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A canoe with two people on a calm lake surrounded by forest, with the sun setting between the trees.
Canoeing in Dalsland
In Dalsland canoeists have the opportunity to experience nature close-up - wild and genuine.
Photo credit: Roger Borgelid/

Enjoy autumn and winter kayaking on the scenic waterways of Sweden

The multitude of archipelagos, lakes, rivers and waterways make Sweden ideal for kayaking in the autumn and winter. With a little planning and the right gear, paddling can be enjoyed all year round on the east and west coast. Here are some top picks.

Three persons are each standing on a paddleboard, holding their paddles. The surrounding trees have leaves shifting from green to yellow and orange, giving hints of autumn. The sun is shining through the leafy branches.
Stand up paddleboard, Fylleån
Stand up paddleboard Fylleån
Photo: Johan Adermalm

West coast: Stand up paddling on Fylleån

The calm river Fylleån in the Halland region on the west coast of Sweden is great for stand-up paddling (SUP) enthusiasts year-round. Your adventure begins in Snöstorp east of Halmstad where the river gently meanders to the sea. If you love kayaking and canoeing, SUP is an experience for you to try. Paddling off-season has the added advantage of less traffic on the river.

Point of view of sitting inside a cayak, with the evening sun setting in the calm waters by the Gräsö archipelago.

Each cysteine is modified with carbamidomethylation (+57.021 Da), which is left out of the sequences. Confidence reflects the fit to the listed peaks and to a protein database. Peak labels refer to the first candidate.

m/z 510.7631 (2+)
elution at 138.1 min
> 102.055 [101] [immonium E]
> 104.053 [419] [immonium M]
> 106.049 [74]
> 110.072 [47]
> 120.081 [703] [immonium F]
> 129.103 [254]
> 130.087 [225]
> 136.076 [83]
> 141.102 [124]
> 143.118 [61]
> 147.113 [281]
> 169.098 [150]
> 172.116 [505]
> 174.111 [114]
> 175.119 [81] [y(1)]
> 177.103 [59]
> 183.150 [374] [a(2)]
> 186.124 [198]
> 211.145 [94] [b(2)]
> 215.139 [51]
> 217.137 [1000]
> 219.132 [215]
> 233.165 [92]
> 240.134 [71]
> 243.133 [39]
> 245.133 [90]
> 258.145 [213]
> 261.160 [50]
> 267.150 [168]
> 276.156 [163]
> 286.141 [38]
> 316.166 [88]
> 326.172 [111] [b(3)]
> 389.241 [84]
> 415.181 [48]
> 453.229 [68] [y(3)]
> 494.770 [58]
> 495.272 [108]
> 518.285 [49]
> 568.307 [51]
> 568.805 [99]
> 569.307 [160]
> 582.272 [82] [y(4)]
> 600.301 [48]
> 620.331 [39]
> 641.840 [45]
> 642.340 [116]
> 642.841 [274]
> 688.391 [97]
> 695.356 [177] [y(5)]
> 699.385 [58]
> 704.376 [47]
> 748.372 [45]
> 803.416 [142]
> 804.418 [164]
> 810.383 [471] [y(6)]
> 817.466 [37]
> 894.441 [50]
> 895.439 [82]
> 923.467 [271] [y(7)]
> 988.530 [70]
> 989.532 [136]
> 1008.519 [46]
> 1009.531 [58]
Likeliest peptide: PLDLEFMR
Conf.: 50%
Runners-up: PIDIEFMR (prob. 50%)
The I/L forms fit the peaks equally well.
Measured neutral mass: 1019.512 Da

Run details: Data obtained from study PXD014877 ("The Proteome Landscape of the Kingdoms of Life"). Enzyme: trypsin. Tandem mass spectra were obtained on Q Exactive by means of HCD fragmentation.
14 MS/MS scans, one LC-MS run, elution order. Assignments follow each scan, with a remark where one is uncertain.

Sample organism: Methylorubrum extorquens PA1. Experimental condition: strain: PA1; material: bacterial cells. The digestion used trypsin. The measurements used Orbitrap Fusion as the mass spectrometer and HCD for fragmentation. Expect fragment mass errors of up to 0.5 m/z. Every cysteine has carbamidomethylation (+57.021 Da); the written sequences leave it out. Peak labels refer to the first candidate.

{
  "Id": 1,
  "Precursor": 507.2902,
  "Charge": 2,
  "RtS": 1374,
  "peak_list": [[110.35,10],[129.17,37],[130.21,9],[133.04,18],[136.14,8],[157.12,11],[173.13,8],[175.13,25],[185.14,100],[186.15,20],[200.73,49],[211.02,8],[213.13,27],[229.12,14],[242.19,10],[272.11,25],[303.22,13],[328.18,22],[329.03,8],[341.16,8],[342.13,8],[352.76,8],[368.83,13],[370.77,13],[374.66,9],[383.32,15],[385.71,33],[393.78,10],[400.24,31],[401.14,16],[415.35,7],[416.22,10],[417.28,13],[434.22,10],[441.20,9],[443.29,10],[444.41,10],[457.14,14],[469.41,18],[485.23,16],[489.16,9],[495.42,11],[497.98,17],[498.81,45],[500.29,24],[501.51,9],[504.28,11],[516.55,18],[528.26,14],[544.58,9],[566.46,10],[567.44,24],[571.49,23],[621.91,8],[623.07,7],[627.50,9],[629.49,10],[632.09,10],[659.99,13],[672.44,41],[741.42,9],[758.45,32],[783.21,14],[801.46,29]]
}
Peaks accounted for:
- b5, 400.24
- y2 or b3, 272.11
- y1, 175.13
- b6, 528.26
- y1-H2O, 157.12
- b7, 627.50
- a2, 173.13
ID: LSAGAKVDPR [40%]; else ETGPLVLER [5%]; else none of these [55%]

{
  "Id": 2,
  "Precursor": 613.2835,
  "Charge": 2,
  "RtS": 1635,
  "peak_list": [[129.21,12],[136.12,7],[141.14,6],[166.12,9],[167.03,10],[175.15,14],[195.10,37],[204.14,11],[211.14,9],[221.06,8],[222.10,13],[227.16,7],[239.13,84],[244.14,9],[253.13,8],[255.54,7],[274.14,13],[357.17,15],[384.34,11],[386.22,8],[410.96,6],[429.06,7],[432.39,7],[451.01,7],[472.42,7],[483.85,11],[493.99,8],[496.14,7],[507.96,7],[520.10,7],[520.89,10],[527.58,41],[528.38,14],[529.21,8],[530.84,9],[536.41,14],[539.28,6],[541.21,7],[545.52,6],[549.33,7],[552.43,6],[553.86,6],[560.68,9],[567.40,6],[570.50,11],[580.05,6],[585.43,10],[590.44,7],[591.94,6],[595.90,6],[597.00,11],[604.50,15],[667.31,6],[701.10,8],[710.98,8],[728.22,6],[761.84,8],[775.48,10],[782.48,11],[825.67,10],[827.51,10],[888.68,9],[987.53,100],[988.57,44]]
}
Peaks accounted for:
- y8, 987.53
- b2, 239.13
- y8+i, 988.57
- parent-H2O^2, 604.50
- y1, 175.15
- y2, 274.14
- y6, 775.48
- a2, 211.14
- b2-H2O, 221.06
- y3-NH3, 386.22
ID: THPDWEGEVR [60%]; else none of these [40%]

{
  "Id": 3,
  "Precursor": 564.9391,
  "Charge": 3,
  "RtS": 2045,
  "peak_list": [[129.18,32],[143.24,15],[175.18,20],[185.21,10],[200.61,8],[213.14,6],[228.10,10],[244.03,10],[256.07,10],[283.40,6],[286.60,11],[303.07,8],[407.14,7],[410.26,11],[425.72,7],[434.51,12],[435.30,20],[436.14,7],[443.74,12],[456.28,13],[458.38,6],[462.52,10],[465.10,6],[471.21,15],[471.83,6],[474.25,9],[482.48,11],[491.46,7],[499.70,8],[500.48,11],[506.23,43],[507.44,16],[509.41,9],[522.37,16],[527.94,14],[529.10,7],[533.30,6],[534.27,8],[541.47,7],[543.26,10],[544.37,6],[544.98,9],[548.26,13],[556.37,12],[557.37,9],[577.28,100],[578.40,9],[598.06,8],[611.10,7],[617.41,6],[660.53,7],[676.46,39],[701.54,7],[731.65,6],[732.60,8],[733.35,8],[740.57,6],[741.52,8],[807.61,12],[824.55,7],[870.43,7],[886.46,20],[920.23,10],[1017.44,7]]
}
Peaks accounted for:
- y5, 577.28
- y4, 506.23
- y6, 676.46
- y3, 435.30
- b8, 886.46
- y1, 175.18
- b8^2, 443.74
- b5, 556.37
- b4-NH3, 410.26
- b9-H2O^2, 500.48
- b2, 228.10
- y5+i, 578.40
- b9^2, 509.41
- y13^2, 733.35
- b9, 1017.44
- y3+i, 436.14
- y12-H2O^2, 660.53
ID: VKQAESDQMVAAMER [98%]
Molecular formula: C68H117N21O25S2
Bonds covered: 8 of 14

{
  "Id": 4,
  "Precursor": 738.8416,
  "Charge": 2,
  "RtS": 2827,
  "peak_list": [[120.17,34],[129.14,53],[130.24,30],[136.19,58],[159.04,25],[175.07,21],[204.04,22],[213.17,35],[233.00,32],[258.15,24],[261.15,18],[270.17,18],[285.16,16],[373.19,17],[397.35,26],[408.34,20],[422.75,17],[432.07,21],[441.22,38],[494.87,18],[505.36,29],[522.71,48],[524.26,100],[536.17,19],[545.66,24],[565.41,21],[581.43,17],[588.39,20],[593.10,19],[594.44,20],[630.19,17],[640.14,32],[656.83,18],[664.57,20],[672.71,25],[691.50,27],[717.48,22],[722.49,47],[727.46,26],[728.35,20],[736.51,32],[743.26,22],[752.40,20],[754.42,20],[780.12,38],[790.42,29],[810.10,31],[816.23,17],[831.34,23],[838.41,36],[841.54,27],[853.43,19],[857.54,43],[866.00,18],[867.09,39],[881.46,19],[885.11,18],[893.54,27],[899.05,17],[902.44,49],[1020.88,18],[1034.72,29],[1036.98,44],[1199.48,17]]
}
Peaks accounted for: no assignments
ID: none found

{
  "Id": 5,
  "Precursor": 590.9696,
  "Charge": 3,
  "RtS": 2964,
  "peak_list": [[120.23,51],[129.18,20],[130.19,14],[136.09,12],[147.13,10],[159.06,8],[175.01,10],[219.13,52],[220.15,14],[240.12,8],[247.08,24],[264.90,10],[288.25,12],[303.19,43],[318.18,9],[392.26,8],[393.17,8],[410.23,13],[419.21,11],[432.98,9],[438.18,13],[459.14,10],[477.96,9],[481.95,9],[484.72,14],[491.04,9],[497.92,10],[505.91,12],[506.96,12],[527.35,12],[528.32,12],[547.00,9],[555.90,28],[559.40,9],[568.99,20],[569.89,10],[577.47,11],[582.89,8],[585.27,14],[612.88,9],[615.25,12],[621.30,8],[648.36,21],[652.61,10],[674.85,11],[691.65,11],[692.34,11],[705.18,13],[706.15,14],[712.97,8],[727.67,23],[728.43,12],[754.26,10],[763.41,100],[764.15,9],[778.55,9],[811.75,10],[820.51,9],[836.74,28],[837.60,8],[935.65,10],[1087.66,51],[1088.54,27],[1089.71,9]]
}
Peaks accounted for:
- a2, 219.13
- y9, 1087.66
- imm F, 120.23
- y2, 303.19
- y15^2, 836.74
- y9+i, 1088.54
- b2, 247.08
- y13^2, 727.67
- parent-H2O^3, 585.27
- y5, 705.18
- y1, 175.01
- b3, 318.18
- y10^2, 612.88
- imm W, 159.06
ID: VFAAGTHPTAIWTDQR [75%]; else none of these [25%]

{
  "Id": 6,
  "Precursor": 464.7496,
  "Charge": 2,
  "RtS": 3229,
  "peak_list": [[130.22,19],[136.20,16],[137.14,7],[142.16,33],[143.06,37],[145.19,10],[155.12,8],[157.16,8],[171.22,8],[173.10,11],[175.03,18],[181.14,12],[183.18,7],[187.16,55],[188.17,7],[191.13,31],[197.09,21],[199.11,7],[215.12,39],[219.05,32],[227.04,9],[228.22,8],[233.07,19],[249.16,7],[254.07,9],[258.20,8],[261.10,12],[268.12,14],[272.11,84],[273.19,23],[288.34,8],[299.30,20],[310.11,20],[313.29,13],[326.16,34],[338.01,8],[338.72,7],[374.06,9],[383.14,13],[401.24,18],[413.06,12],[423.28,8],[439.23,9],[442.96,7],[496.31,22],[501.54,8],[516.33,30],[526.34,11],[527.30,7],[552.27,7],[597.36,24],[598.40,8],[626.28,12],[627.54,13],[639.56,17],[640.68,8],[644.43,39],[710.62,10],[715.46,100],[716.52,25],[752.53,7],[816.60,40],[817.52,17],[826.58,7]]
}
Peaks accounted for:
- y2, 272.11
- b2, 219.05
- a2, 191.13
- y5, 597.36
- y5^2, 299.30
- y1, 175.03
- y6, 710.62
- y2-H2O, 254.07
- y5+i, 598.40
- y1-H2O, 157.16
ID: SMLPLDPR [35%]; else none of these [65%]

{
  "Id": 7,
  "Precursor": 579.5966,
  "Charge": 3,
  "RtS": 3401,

Kayaking in Gräsö archipelago
Kayaking in Gräsö archipelago.
Photo: Kerstin Söderberg

East coast: Gräsö is a paddlers’ paradise

The island of Gräsö in the Roslagen archipelago enjoys vibrant nature and wildlife such as dwarf mountain pines and sea eagles. Here on the east coast, quaint fishing villages and lighthouses at the islands of Örskär and Djursten add to the magnificent scenery. For canoe, kayak or SUP lovers these are fantastic waters to explore in the autumn and early winter months. 

Two persons are paddling across silvery-blue, open waters.
Sweden's waterways are open to everyone
Sweden has almost 100 000 lakes, meaning it has more inland water than most other countries. Sweden has also got two coasts with many beautiful archipelagos. You can explore Swedish waters on your own as Allemansrätten allows everyone to roam freely in Swedish nature.
Photo: Lindsten & Nilsson/

East coast: Kayak fishing at Rävsten

There are plenty of kayaking options in the spectacular Roslagen archipelago on the east coast. Courses for beginners, equipment rentals and guided adventure tours await bold fun-seekers. A good starting point is the tranquil island of Rävsten featuring sea kayaking, stand-up paddle boarding and fishing kayaks, where you sit on top (SOT). These stable kayaks are fun and easy to use.

A canoe with two people on a calm lake surrounded by forest, with the sun setting between the trees.
Canoeing in Dalsland
In Dalsland canoeists have the opportunity to experience nature close-up - wild and genuine.
Photo: Roger Borgelid/